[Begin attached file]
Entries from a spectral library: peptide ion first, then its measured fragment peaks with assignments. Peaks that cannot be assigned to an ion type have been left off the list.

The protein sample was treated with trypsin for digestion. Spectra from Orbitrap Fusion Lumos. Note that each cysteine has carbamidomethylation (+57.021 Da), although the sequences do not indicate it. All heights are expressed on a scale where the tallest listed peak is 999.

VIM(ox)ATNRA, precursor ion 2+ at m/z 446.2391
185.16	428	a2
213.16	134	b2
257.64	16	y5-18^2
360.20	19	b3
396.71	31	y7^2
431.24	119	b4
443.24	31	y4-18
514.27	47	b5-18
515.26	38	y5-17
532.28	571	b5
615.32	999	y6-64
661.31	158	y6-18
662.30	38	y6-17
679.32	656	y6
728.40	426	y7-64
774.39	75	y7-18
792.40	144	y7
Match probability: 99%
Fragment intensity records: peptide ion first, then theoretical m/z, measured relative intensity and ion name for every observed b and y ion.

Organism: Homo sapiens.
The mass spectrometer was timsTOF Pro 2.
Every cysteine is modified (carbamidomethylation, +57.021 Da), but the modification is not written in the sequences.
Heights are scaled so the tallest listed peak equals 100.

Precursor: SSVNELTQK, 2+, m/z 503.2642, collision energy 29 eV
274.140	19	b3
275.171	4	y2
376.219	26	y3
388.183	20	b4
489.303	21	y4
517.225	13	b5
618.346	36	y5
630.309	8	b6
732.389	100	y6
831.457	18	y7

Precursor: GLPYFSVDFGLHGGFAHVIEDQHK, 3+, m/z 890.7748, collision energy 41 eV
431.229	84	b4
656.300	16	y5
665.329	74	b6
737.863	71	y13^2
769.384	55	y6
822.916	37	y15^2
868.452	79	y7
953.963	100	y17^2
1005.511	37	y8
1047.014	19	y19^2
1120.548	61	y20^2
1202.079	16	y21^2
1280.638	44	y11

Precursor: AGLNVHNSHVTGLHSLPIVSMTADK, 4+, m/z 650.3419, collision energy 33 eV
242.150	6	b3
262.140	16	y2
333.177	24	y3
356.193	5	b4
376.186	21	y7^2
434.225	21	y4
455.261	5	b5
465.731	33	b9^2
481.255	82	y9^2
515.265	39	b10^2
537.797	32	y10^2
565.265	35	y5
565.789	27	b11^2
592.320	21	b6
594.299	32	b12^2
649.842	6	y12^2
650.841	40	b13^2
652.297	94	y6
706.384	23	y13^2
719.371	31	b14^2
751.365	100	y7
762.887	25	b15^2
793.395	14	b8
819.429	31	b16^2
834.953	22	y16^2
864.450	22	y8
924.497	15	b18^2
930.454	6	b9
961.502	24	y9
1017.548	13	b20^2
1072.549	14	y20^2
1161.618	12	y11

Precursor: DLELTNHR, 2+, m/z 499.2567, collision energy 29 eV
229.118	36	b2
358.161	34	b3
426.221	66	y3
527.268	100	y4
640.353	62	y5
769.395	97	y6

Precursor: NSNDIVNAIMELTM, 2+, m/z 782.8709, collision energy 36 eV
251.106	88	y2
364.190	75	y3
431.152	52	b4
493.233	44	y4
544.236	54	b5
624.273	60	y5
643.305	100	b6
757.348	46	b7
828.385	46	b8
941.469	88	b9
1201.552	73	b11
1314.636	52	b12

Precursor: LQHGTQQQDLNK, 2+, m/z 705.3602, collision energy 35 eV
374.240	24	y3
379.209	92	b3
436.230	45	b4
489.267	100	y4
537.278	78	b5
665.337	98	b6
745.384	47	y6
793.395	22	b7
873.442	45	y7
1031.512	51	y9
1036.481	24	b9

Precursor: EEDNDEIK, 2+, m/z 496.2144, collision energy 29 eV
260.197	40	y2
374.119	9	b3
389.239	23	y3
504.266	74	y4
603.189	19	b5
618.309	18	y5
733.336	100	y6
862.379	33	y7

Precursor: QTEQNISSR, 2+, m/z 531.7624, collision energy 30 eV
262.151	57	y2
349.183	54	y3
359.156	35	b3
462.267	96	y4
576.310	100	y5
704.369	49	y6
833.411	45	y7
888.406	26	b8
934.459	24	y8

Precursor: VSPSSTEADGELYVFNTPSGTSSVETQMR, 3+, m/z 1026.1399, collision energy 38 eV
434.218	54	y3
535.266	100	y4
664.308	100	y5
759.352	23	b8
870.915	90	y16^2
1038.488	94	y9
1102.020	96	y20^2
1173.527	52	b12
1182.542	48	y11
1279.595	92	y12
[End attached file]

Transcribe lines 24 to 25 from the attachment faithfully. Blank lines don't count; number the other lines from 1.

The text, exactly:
The mass spectrometer was timsTOF Pro 2.
Every cysteine is modified (carbamidomethylation, +57.021 Da), but the modification is not written in the sequences.